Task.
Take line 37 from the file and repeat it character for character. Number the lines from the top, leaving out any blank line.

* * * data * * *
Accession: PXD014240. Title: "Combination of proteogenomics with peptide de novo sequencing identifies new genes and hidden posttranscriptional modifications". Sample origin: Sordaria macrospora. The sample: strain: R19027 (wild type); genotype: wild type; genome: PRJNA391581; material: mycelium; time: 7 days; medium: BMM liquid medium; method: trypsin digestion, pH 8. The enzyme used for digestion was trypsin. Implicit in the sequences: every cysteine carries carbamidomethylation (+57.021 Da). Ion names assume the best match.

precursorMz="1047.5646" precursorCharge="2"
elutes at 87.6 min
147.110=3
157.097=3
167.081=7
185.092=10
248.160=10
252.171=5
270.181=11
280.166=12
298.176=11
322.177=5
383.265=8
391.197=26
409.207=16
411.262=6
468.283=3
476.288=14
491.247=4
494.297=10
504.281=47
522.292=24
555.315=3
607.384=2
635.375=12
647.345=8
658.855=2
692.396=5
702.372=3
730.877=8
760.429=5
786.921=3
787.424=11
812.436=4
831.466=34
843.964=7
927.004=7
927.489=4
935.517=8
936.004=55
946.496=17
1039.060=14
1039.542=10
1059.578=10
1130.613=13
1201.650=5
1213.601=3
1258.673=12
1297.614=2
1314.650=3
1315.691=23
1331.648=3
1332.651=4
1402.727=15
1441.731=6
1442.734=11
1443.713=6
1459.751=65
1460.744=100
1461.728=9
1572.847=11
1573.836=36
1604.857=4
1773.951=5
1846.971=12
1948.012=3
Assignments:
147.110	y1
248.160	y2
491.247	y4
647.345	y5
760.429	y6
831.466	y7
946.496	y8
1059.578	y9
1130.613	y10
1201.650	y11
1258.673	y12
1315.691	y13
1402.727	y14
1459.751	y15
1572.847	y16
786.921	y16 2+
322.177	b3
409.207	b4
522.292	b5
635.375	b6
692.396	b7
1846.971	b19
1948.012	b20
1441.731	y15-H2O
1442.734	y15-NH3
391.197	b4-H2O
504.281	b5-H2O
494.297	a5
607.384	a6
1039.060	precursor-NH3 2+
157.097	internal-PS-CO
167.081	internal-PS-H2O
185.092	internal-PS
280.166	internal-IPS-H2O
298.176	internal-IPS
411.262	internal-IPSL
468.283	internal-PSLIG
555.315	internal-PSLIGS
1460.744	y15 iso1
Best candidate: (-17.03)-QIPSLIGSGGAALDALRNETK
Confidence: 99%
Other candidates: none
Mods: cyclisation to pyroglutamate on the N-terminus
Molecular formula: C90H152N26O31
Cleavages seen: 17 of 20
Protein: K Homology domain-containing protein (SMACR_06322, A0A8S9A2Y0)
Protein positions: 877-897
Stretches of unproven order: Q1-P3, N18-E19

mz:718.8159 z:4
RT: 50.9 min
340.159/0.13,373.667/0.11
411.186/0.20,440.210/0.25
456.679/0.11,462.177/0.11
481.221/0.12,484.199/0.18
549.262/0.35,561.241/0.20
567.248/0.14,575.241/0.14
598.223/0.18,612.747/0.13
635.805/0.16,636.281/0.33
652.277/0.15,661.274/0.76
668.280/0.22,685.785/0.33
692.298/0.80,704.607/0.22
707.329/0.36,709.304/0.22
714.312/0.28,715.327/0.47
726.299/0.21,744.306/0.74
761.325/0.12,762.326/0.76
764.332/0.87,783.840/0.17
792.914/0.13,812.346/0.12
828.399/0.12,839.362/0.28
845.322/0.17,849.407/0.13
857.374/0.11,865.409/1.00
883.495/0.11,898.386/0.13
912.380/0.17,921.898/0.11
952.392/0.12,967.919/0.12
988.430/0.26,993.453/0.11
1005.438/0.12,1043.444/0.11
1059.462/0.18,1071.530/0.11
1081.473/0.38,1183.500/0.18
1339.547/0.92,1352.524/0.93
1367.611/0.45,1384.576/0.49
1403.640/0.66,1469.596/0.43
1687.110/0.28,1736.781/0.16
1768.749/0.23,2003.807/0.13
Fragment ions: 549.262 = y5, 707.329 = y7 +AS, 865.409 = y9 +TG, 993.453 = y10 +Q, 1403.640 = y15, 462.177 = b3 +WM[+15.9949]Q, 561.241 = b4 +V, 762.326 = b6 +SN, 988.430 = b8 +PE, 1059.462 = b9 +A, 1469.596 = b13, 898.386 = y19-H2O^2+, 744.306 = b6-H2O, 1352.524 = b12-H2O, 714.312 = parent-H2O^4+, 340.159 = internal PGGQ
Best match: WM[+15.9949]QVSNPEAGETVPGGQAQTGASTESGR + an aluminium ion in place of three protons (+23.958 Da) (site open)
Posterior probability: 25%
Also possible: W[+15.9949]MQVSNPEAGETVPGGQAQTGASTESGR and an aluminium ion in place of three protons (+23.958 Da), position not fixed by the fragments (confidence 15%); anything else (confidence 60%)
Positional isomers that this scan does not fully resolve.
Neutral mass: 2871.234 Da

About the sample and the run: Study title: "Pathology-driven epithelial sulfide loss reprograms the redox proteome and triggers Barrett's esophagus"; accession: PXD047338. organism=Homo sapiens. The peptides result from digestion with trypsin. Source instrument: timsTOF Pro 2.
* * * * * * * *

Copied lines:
843.964=7